Is EU putting our 12.5pc tax rate under siege? It's sure starting to look that way
Published 30/10/2016 | 02:30
Is Ireland's 12.5pc tax rate under siege? Tough new international rules from the EU and the OECD, along with political changes in the US and the UK, are threatening to gut the low-tax regime, on which a quarter of all private-sector jobs in this country depend.
On Tuesday, the EU Commission rolled out a revised version of its Common Consolidated Corporate Tax Base proposals. The new CCCTB will, if adopted, result in simpler corporate tax rules in Europe, while at the same time cutting down on tax avoidance by multinationals, according to EU Taxation Commissioner Pierre Moscovici.
With the new CCCTB, the Commission aims to do two things. Firstly, it seeks to create a common European tax base. This is basically an agreed common set of rules as to how companies in each of the 28 EU member countries calculate their taxes, which expenses are tax-deductible and which are not.
Secondly, the Commission hopes that the CCCTB will lead to the consolidation of European corporate taxes with companies' taxes being apportioned to different countries by a pre-agreed formula, which would take their sales, tangible assets and workforce in each country into account.
This would be achieved by all companies, starting with those whose annual sales exceed €750m, filing one EU tax return, which would be available to the tax authorities of every EU member country. This would be reinforced by the mandatory sharing of tax rulings between member countries.
Coming less than three months after its ruling in the Apple case, where the Commission decided that the tech giant had under-paid its Irish taxes by up to €13bn and that two tax rulings by the Revenue Commissioners amounted to illegal state aid, one wouldn't have to be completely paranoid to wonder if the EU was targeting Ireland's 12.5pc corporate tax regime.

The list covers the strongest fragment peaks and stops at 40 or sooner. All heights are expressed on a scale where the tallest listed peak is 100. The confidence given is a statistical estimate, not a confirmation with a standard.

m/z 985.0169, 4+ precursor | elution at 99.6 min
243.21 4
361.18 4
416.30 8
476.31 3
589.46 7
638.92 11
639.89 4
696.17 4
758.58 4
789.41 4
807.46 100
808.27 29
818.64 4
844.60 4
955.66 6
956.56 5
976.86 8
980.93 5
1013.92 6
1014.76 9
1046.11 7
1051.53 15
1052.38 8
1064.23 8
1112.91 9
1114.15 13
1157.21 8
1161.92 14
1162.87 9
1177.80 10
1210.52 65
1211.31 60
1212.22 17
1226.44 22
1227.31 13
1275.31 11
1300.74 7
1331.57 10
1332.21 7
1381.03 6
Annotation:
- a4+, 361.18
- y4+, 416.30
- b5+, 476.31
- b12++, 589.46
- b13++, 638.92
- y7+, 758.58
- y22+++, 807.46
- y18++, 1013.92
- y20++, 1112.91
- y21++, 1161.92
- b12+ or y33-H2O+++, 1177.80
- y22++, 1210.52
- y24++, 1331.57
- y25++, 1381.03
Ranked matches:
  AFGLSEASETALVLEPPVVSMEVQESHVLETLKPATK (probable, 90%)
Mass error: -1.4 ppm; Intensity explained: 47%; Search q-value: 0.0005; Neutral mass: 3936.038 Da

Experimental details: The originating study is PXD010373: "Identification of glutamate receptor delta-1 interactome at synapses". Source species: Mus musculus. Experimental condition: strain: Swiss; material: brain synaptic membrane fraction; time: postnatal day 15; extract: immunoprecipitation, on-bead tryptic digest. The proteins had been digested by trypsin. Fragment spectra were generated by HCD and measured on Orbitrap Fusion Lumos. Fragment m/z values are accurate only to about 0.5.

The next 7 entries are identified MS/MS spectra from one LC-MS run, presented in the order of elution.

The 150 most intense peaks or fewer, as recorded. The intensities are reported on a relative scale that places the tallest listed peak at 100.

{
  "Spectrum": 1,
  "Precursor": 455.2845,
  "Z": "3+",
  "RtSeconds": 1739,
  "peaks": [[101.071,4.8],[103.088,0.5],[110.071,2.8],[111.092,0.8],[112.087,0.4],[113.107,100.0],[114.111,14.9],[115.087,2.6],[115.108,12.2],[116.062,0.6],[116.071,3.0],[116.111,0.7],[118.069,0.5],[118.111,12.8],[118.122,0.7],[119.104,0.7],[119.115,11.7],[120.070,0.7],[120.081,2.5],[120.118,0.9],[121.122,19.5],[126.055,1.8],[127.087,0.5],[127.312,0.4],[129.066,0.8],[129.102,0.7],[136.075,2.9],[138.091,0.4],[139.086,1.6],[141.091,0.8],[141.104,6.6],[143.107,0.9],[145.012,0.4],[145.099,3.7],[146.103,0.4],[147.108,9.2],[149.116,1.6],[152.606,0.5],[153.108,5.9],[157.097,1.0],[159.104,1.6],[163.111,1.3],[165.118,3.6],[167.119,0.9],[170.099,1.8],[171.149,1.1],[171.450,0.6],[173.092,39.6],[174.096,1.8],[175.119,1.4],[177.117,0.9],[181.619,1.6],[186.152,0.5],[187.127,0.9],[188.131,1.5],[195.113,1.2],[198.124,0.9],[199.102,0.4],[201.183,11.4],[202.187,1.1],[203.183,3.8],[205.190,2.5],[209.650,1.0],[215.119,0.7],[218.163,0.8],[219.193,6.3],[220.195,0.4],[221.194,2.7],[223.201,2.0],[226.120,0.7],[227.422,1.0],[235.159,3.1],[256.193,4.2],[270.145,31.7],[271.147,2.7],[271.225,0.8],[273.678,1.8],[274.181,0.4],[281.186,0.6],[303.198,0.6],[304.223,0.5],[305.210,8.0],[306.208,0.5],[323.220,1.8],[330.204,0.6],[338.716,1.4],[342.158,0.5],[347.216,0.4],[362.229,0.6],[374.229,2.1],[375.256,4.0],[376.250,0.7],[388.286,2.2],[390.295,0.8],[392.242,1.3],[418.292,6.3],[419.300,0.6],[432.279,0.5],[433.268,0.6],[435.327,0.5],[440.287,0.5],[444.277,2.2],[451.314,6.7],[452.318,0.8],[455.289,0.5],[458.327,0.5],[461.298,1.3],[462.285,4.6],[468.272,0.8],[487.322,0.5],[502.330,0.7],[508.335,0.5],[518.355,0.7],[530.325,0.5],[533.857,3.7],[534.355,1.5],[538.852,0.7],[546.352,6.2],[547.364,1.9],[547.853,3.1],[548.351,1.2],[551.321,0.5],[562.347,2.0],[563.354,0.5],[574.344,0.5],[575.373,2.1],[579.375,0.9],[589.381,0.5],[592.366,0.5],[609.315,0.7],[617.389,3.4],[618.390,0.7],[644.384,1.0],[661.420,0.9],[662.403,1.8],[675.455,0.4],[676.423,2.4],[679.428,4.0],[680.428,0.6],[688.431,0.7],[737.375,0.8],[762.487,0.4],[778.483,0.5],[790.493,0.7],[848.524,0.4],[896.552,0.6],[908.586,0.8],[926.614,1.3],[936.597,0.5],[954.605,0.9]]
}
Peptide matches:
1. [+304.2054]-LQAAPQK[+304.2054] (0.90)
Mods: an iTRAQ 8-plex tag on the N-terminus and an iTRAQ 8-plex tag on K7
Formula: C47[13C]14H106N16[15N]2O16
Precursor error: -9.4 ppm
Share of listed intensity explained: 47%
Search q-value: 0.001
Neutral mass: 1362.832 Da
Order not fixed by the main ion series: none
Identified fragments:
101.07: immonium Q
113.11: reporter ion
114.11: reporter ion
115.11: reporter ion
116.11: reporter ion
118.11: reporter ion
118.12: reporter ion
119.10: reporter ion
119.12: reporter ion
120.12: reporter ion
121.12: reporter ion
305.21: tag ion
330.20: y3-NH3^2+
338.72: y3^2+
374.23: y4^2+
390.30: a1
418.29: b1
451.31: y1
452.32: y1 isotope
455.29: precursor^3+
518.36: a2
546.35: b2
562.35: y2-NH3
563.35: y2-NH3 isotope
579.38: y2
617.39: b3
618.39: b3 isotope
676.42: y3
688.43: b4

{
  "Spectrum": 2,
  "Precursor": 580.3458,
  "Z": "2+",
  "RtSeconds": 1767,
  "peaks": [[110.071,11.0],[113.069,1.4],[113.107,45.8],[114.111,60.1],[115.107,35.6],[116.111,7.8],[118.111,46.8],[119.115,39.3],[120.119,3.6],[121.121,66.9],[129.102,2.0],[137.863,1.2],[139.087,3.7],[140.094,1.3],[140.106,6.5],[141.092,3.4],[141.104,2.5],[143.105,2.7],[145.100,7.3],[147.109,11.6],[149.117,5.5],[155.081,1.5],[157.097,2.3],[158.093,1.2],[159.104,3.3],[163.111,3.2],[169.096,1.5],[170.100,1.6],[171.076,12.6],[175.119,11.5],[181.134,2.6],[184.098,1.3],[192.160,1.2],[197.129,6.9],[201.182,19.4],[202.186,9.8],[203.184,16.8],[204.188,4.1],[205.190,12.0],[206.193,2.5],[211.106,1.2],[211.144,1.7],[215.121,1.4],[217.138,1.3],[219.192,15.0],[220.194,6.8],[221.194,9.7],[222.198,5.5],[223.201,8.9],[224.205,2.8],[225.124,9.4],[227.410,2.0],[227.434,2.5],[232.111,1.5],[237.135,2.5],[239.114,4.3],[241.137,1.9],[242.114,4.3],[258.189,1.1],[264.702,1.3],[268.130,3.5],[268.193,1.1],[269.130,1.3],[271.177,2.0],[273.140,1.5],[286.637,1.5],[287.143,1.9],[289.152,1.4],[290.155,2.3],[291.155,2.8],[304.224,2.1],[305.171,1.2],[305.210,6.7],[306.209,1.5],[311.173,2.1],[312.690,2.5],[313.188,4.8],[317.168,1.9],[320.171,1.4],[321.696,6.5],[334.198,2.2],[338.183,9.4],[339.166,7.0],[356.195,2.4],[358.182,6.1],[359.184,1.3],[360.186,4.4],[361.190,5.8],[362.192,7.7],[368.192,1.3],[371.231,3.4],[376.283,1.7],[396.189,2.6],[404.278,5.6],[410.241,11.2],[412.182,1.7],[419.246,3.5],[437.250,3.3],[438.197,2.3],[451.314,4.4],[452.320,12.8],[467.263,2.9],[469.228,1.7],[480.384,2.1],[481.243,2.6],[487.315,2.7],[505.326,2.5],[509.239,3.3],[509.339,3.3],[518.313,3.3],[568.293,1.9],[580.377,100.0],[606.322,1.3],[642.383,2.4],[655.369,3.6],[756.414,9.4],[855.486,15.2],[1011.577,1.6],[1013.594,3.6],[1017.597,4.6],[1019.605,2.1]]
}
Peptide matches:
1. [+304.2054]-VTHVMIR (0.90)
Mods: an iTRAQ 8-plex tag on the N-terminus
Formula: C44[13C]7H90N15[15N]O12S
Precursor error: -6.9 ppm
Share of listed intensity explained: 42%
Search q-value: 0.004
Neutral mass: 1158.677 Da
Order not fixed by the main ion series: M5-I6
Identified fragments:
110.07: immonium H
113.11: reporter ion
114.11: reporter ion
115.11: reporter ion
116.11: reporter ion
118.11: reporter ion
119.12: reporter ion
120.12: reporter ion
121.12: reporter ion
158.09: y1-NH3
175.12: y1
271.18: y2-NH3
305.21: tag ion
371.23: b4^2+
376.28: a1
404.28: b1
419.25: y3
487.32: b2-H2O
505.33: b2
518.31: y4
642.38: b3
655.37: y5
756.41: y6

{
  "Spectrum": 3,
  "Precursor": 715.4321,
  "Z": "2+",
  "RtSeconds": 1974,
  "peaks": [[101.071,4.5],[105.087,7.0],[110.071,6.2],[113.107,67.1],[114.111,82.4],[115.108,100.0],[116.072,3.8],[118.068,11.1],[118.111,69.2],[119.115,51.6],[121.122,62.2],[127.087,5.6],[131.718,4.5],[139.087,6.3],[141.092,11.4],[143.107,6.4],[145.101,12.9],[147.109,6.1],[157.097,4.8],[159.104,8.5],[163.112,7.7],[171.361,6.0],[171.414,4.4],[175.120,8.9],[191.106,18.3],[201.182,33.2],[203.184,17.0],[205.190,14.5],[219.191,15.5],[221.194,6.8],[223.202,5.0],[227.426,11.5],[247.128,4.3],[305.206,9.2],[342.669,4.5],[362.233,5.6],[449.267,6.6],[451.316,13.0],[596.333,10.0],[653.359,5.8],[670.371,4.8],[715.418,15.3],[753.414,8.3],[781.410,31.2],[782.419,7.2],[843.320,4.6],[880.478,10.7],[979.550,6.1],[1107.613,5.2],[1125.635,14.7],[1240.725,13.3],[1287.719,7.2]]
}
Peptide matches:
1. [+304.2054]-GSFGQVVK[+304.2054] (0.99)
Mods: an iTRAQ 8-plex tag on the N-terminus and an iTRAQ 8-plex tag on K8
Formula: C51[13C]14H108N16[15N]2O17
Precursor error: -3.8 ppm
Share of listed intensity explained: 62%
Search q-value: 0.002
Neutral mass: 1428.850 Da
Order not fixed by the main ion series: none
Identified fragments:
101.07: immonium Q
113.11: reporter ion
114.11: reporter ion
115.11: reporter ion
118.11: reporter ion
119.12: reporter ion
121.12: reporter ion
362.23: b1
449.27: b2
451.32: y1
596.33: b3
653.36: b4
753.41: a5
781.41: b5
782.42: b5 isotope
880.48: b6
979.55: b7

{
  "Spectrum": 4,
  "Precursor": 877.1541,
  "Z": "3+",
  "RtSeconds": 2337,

That's not how they see things in Brussels. Commission sources point to other developments such as last year's base erosion and profit-shifting (BEPS) rules from the OECD and the recent Lux Leaks and Panama Papers, as evidence that there is now a momentum behind the CCCTB proposals.
They also point out that setting corporate tax rates remains the responsibility of member countries.
"CCCTB has nothing to do with rates. It is a sovereign right to set rates. It is not within our competence."
While Commission sources may stress that the CCCTB has nothing to do with tax rates, others see things differently.
"If both parts of the CCCTB [the common tax base and consolidation] go through then it will be a very large revenue grab by the large countries. That can only be to the detriment of Ireland", says Joe Tynan, head of tax at accountants PWC.
He is sceptical of the distinction being drawn between these two parts arguing that, if we agree to the first [a common tax base] it is difficult to disagree with the second [consolidation].
"A common tax base forces countries to give up sovereignty. It means that there can be no competition using fiscal policies for investment. For a country that depends as much on foreign direct investment as Ireland that would not be a good thing".
If Tynan is correct then our 12.5pc tax rate is under pressure. CCCTB follows up on the October 2015 BEPS rules from the OECD.
The BEPS rules oblige multinationals to file a tax return with every country in which they operate.
They also cracked down on transfer pricing, where companies maximise profits in low-tax countries such as Ireland and minimise them in high-tax countries such as the United States (which has a 35pc corporate tax rate) or France (34pc).
However, it isn't only moves against multinational tax avoidance by organisations such as the EU or the OECD that should have us in this country worried.
There is also clear evidence that the climate of opinion has changed. Both of the major party candidates in next month's US presidential election have promised to crack down on multinational tax avoidance.
Meanwhile, the UK has reportedly threatened to halve its corporate tax rate to 10pc if it doesn't get the Brexit deal it wants from the EU. Not only would this be significantly lower than the Irish rate but a post-Brexit UK could also ignore the EU's state aid and CCCTB rules.
This is a clear and present danger to Ireland. There are almost 175,000 people directly employed by IDA-supported companies with as many more working in supplier companies. That's 350,000 jobs, almost a quarter of all private sector employment.
The good news is that all EU member counties must agree to tax decisions. While the Commission is optimistic about the securing agreement on a common tax base, even it accepts that getting a deal on tax consolidation will be far more difficult.
And Ireland won't be the only with objections. We have been here before. In 2011 the last version of the CCCTB ran into the sands with some of the large car-exporting countries realised that they would be among the losers.
We in this country must hope that history repeats itself.
Sunday Indo Business